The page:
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My Life in CIA: A Chronicle of 1973

My Life in CIA: A Chronicle of 1973

by Harry Mathews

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"It's outrageous that an educated man and a gifted writer like Mr. Mathews could make such a public confession of such shameful activities." Q. Kuhlmann, author of The Eye of Anguish: Subversive Activity in the German Democratic Republic


"It's outrageous that an educated man and a gifted writer like Mr. Mathews could make such a public confession of such shameful activities." Q. Kuhlmann, author of The Eye of Anguish: Subversive Activity in the German Democratic Republic

Editorial Reviews

Colonel Raymond Russell (ret.) Counterintelligence Corps
“This is an honest account by someone (he seems at the time to have been a bit of a ne'er-do-well) who tried to play spy without knowing what the word meant and landed himself in boiling-hot water. The book, which is as exciting as any novel, proves a useful moral: leave this business to the pros.”
From the Publisher

"So what you have at the end of the day is a book that's easy to like, an unusual pleasure: an American expatriate spy fantasy, and a very entertaining novel. Of course it is a novel. Right?"--New York Times

Dalkey Archive Press

"A taut manhunt."--Guardian

Dalkey Archive Press

Alan Furst
So what you have at the end of the day is a book that's easy to like, an unusual pleasure: an American expatriate spy fantasy, and a very entertaining novel. Of course it is a novel. Right?
— The New York Times
Publishers Weekly
Leading a life of letters and leisure in Paris in the late 1960s and early '70s, Mathews (Cigarettes; The Human Country; etc.) wanted to "play a part in the grand conspiracy of poetic subversion," but people mistook him for "an ordinary, paid conspirator." Idle rumors grew a life of their own for this American ex-pat writer: people thought he was CIA, and when his denials fell on deaf ears, he decided to embrace the role, a story he embellishes in this staccato autobiographical novel peppered with literary, artistic and political references. Playing spy "seemed more promising than moping at home in front of my mirror wondering how fast I was losing my hair," the 41-year-old Mathews muses as he faces middle age in 1973. So he invents a fake travel agency for cover and bones up on the language of the spy trade with the help of his friend Patrick, who does corporate intelligence work. Mathews's shaggy dog tale turns risky when agents begin approaching him for real intelligence, "Patrick" turns out to be a false identity and Mathews goes on the run. Real people-his former and current wife, his agent-share page space with possibly fictitious events-a lecture Mathews gives to dyslexic travelers with departure anxiety-in this lively bit of novelistic truth telling and biographical embellishment. Agent, Maxine Groffsky. (May) Copyright 2005 Reed Business Information.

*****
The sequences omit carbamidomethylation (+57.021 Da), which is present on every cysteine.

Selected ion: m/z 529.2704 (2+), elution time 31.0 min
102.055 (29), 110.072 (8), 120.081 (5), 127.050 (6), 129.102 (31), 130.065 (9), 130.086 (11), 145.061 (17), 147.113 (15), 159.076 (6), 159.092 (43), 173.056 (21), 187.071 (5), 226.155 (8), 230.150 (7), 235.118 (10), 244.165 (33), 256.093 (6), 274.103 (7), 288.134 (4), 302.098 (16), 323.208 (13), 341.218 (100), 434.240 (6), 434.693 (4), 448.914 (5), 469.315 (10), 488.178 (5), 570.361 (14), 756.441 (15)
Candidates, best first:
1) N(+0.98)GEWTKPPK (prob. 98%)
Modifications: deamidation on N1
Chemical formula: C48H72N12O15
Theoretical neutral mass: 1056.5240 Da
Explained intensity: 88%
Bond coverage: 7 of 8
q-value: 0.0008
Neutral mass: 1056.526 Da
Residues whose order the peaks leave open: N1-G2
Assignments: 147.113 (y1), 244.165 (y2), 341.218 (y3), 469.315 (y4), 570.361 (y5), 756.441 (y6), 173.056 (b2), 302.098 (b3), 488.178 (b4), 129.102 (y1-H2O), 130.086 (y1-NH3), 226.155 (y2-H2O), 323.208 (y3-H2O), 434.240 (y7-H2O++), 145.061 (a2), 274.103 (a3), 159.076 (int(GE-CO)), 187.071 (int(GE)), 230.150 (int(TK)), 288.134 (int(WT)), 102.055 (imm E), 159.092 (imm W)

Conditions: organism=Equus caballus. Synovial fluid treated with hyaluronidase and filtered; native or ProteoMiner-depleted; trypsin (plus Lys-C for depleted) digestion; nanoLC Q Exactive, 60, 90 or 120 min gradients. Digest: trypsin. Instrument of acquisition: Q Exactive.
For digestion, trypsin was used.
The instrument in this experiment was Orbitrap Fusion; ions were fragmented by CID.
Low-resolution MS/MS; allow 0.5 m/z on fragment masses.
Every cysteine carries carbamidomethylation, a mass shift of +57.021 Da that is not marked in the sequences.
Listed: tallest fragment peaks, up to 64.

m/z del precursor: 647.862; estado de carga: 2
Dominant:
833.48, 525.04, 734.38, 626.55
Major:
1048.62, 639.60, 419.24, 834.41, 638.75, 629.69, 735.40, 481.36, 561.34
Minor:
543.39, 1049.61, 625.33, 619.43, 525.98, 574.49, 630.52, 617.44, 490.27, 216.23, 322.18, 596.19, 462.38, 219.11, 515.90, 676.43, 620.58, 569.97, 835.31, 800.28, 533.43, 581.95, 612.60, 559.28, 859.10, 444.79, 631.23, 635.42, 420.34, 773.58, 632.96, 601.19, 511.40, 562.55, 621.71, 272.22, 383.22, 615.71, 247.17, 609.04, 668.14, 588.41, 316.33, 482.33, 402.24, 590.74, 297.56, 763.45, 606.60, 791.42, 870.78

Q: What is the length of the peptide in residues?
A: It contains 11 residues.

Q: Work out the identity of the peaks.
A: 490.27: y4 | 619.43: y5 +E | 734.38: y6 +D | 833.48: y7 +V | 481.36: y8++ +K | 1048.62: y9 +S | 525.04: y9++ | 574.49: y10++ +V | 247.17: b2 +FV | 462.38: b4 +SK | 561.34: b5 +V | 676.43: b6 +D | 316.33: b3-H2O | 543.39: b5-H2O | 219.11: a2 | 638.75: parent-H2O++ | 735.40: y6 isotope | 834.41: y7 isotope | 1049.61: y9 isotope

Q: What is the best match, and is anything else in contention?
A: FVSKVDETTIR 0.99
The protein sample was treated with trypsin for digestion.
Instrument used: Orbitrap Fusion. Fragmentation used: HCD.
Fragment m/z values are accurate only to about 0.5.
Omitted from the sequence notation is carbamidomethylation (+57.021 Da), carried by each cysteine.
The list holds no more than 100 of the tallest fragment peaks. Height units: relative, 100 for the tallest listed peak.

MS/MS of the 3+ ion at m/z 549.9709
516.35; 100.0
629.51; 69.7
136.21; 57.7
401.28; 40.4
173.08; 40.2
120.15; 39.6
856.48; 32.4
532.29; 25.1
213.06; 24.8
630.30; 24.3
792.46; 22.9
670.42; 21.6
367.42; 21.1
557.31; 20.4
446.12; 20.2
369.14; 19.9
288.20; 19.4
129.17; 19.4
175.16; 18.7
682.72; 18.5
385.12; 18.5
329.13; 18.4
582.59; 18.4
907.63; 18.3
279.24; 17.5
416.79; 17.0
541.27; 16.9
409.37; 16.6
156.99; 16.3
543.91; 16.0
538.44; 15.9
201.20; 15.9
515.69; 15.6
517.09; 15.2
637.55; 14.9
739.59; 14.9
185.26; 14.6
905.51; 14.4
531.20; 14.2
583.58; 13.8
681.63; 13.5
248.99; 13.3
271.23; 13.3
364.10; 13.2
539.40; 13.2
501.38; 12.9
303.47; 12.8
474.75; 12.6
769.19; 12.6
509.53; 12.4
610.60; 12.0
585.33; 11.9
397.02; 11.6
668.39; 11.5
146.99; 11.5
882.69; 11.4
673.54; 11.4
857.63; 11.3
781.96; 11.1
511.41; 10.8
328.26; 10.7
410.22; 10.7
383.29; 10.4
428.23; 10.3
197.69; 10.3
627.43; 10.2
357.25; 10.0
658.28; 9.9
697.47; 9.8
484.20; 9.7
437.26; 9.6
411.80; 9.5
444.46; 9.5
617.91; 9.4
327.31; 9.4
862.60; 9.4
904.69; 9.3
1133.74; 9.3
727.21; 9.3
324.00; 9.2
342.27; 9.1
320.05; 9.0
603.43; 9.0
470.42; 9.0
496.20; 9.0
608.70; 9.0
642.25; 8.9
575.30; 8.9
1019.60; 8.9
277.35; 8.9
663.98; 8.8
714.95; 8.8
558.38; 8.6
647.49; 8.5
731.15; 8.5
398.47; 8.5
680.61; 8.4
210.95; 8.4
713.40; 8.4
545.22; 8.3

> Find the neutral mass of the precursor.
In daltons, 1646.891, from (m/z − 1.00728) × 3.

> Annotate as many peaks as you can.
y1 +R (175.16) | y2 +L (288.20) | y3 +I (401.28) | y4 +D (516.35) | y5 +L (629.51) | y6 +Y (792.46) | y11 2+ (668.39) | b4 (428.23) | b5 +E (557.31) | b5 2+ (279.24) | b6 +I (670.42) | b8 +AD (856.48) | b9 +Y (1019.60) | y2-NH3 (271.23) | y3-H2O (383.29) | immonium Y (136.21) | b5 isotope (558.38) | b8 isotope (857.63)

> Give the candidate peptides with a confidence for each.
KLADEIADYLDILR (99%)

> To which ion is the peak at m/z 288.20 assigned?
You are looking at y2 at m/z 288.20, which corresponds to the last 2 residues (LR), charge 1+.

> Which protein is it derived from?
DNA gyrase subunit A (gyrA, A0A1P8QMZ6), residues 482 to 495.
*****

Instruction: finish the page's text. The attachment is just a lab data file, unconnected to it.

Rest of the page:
Library Journal
The author-and main character-of this work is the only American member of the experimental French writers' group Oulipo, and, as such, has sometimes been suspected by his Parisian friends of being a CIA agent. The story concerns what happened during 1973 when Mathews decided to stop denying the rumors and play spy for real. Setting up a travel agency as a front, he soon became involved with fringe groups on both sides of the political spectrum, with his game ultimately having real and potentially deadly consequences. Mathews, the author of several experimental novels, has concocted a traditional narrative on the one hand yet experimental on the other. Occupying a place between novel and memoir, it blends the real and imagined, continually challenging the reader to decide what's true and what's fiction. One thing is clear, though: this is far more entertaining than the average piece of metafiction. While this is a small-press book, its unusual premise is already creating a buzz. Recommended for most public libraries.-Lawrence Rungren, Merrimack Valley Lib. Consortium, Andover, MA Copyright 2005 Reed Business Information.
Kirkus Reviews
Hang out with spies in distant Asian capitals, offend French communists, smoke ever so slightly expensive cigars, have no visible means of support-and the locals are likely to ask questions about a person. So Mathews (The Human Country, 2002, etc.), expatriate novelist, learns. Well before 1973, his annus mirabilis, sundry residents of Paris suspected him of being a CIA agent, assuring him that it didn't really matter but pleading that he confide the truth in them. "It hurt to be thought of as a spook," Mathews writes. "Not because by that time it had become shameful but because it was simply wrong." Farther afield, Mathews relates in a wonderful anecdote, a Filipino doctor reaches the same hurtful conclusion; when Mathews protests that he's a writer and quotes verbatim from the works of Gerard Manley Hopkins by way of proof, the doctor responds, "How glad I am to see that the CIA is training its men so well." An unlikelier agent there probably has never been: Mathews, after all, is the only American to have been invited into Oulipo, the French literature-meets-science movement whose best-known exemplar is Georges Perec's "full-length novel in which the letter e never appeared," and in 1973 Mathews was occupying himself with progressive causes and, from time to time, explicating the bad-capitalism twists and turns of what the French were calling le ouateurguete, Watergate. ("There was a lot of arguing among members of the audience. This helped me look sober and well-informed, which I certainly wasn't.") One of Mathews's literary champions, though, turns out to be a chap who just happens to work for Zapata Oil, owned by George H.W. Bush, a man with, yes, close connections to the CIA.Unlikely, too, are the twists and turns his fictional memoir takes, punctuated by little cloak-and-dagger episodes and even a spectacular moment of wetwork among the wine-and-cheese picnics al fresco. Did these things happen? Is Mathews really Jonathan Hemlock? This isn't much help in answering such questions, but it's a lot of fun.